Design and Construction, Emergency Preparedness, Energy Management and Lighting, Green Building, Human Resources, Maintenance and Operations, Sustainability/Business Continuity

Why Are Healthy Buildings Important?

During the opening keynote session of Facilities Management Advisor’s FM Now: Healthy Buildings virtual summit, “Connecting the Dots: Moving Toward an Integrated Approach to Healthy and Sustainable Reporting for Buildings,” the topic of healthy buildings was discussed, including the financial and employee benefits of healthy facilities, how healthy buildings can combat climate change, ways healthy buildings can encourage a return to the office (RTO), and specifics on healthy building reporting.

The guest speaker for the session was Dr. Angela Loder, President of Greening the City, a research, consulting, and strategic planning firm focusing on human health and sustainability.

Financial and Employee Benefits of Healthy Facilities

Healthy facilities help with employee performance and the bottom line.

According to Loder’s presentation, 45 companies that received high scores in a health and wellness self-assessment appreciated by 235% compared with companies in the S&P 500.

“Building managers are being held accountable for the impacts of their buildings on health and well-being,” she said, adding that “this is particularly relevant after COVID, but it still holds true today.”

Loder also explained the large impact health-focused interventions have on building and employee performance. A healthy building has a 73% positive impact on the building lease rate, a 62% positive impact on building value, and a 79% positive impact on occupant satisfaction.

How Healthy Buildings Combat Climate Change

Buildings can have a significant impact on climate change. According to the 2022 Global Status Report for Buildings and Construction, buildings account for 21% of greenhouse gases and 34% of global energy demand, Loder noted.

Climate change can be measured using the following data:

  • Emissions data
  • Energy, water, and use data
  • Social impact data
  • Financial data
  • Climate-related financial risk data
  • Supply chain data
  • Environmental impact data
  • Climate scenario analysis

A Healthy RTO Strategy

How can employers convince employees to RTO?

According to Loder, “Even if COVID isn’t looming high in most people’s minds if you are managing a building, a Class C building, really poor ventilation, almost no natural light, very poor fenestration, not great amenities, it is going to be much harder, and the evidence supports this, to get people back to the office.”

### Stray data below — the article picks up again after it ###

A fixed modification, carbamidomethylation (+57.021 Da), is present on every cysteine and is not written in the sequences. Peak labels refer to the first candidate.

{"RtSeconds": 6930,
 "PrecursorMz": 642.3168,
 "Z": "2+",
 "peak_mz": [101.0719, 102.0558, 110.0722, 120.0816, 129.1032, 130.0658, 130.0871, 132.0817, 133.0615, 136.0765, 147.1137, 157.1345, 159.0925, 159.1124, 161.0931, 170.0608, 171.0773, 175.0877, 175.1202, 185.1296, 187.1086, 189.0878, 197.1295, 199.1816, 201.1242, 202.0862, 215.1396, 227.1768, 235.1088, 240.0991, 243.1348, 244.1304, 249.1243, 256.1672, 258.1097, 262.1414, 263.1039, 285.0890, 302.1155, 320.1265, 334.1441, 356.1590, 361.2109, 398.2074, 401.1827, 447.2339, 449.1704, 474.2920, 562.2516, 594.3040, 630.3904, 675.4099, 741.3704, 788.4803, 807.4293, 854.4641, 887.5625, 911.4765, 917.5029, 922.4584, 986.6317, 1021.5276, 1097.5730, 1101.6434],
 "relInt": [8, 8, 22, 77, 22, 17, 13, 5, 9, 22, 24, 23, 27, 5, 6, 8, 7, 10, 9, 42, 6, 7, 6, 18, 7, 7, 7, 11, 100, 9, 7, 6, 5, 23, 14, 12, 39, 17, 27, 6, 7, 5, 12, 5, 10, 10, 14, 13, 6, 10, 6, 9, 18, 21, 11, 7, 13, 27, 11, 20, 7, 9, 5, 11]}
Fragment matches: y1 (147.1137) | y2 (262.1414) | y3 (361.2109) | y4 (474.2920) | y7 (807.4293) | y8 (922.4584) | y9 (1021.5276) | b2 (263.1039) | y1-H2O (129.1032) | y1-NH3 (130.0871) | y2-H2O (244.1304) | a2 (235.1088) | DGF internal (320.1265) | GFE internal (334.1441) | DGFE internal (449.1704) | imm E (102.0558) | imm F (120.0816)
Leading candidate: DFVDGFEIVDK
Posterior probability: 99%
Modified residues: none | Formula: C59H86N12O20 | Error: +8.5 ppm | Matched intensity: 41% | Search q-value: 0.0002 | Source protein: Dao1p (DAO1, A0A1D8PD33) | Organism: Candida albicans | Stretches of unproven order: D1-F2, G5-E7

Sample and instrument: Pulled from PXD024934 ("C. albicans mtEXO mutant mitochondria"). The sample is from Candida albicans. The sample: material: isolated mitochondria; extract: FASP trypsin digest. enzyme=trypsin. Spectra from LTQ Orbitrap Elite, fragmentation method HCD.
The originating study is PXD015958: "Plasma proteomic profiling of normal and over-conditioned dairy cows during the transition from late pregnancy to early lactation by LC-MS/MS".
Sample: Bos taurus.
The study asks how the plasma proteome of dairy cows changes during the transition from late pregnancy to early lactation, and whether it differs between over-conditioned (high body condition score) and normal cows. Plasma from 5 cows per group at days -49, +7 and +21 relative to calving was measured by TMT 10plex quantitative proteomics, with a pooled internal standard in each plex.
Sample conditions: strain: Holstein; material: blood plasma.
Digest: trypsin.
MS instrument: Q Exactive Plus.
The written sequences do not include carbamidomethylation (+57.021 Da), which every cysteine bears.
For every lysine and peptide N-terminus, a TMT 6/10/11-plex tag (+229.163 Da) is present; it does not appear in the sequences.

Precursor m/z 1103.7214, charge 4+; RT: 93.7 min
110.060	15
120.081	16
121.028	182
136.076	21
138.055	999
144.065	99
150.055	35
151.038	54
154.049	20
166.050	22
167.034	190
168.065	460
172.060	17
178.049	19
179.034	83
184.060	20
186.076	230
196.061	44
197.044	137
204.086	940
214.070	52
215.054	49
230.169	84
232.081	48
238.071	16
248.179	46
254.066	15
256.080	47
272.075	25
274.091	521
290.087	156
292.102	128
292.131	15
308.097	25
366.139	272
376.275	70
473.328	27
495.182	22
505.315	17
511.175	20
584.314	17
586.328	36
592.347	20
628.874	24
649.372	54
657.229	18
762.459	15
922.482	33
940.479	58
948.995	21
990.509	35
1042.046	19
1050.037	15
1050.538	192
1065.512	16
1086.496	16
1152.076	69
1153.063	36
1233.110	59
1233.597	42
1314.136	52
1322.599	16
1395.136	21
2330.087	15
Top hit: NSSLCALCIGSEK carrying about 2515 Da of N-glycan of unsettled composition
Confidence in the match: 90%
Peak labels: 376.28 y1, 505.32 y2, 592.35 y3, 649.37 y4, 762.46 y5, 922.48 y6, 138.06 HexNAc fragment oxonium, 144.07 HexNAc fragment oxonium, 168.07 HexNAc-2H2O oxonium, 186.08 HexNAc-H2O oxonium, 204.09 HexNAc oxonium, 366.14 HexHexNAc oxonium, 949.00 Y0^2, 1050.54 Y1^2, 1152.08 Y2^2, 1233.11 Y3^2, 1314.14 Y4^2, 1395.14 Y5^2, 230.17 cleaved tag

She explained that this is especially true for workers with a great home office.

According to a 2019 “Future Workplace and View Future Workplace Wellness Study,” workplace wellness perks that matter most to employees include air quality (58%), comfortable light (50%), and air quality (41%).

Importance of Health Reporting

When it comes to risk management, many think of factory workers who perform manual work as being the most affected by acute injuries. But knowledge workers, who account for 60% to 75% of the workforce in industrialized countries, are the most often affected by chronic diseases.

“Health and well-being, we know, are complex and difficult to measure, and as facilities managers, you probably want to stay very far away from it, but the fact is, it’s coming down the pipeline, and we need to have ways to be able to include this in our reporting,” Loder asserted.

In fact, multiple bills are being pushed through the U.S. Securities and Exchange Commission (SEC) to expand human capital management reporting.

What Needs to Be Measured?

Loder suggests that facilities managers measure the 12 competencies recommended by the International WELL Building Institute, which explore the following:

  1. Health and well-being: Physical and mental health;
  2. Thriving: Work/life balance;
  3. Performing energy and motivation: Work structure and relationships;
  4. Employee effectiveness: Focus, performance, and job satisfaction;
  5. Organizational performance: Financial well-being;
  6. Organizational culture and engagement: Strategy and execution and communication;
  7. Risk management: Emergency preparedness and hazard prevention;
  8. Environment of care and support: Leadership support of well-being;
  9. Ambient environmental quality and design: Performance testing on light and air quality;
  10. Occupant and market perceptions of indoor environmental quality (IEQ) and design: Satisfaction of light, air quality, and acoustics;
  11. Community and stakeholder engagement: Collective values and practices; and
  12. Sustainability and environmental, social, and governance (ESG) reporting and strategy: Environmental reporting and sustainable finance and accounting.

Learn More

Other topics discussed during the webinar included sustainability reporting drivers, information on the “S” in ESG, challenges and opportunities for reporting, and case studies.

To watch the entire session of “Connecting the Dots: Moving Toward an Integrated Approach to Healthy and Sustainable Reporting for Buildings,” click here.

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